Flanked by flight attendants and pilots, Rep. Ed Markey, D-Mass., held a press conference at Boston's Logan Airport on Tuesday, in which he urged the TSA to abandon its new policy. If the TSA does not, Markey said he would introduce legislation to prevent knives from being allowed on planes, the Associated Press reported.
The Flight Attendants Union Coalition, which represents nearly 90,000 flight attendants, launched a wide campaign to kill the TSA policy change two days after it was announced. Flight attendants posted a petition on the White House's "We the People" website, asking the Obama administration to "tell the TSA to keep knives out of the cabin." The petition now has more than 26,200 signatures.
"Our nation's aviation system is the safest in the world thanks to multilayered security measures that include prohibition on many items that could pose a threat to the integrity of the aircraft cabin," the coalition, which is made up of five unions, said in a statement last week. "The continued ban on dangerous objects is an integral layer in aviation security and must remain in place."
Pistole told ABC News he met with the Flight Attendants Union Coalition today, and said pilots and flight crews were "valuable partners in layered security" to the TSA. When asked about the union's response to their discussion, he said, "we agreed to disagree."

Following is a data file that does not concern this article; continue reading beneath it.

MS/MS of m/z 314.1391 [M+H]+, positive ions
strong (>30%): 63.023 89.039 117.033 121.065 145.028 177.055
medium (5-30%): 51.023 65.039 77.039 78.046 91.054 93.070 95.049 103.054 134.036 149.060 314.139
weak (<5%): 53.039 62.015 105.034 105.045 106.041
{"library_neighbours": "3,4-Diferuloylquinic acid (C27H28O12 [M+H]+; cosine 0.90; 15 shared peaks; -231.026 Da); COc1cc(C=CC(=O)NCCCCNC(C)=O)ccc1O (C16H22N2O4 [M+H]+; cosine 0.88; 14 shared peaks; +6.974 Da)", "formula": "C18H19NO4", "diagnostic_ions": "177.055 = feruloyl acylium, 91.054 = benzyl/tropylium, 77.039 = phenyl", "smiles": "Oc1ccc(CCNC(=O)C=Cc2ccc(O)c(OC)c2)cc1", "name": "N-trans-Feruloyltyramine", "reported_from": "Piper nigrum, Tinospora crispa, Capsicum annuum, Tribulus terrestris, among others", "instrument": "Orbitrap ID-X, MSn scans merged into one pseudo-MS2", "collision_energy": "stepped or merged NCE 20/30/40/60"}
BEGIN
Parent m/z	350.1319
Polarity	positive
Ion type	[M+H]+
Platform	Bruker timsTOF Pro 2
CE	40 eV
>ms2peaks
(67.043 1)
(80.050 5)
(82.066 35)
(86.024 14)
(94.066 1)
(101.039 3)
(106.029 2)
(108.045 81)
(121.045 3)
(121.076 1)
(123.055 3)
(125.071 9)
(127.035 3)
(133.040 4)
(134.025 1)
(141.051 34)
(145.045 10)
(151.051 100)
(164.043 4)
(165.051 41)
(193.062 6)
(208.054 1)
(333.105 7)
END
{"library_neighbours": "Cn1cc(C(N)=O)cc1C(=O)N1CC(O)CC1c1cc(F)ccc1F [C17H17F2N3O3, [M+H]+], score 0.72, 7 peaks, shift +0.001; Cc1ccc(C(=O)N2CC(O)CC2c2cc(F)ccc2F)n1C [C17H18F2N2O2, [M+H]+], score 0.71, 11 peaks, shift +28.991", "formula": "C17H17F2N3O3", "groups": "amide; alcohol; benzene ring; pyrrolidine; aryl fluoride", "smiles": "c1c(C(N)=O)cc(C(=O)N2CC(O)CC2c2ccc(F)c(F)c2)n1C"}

Mike Karn, the president of the Coalition of Airline Pilots Association, which represents over 22,000 professional airline pilots at carriers including American Airlines and US Airways, said in a statement last week that the organization will "categorically reject a proposal to allow knives of any kind in the cabin."
However, the Air Line Pilots Association, the largest airline pilots union in the world, representing nearly 51,000 pilots, supports the TSA's new carry-on policy change.
"ALPA supports TSA efforts to streamline security and shift focus to individuals who intend to do harm. This will standardize TSA policy with the international community," the organization said in a statement. "Common sense risk-based security screening initiatives, like Known Crewmember and Pre-check, are the answer to protecting our nation's air transportation system. These TSA initiatives increase resources for screening so that they focus on the real security threats instead of objects."
ABC News' Matt Hosford and Genevieve Brown contributed to this report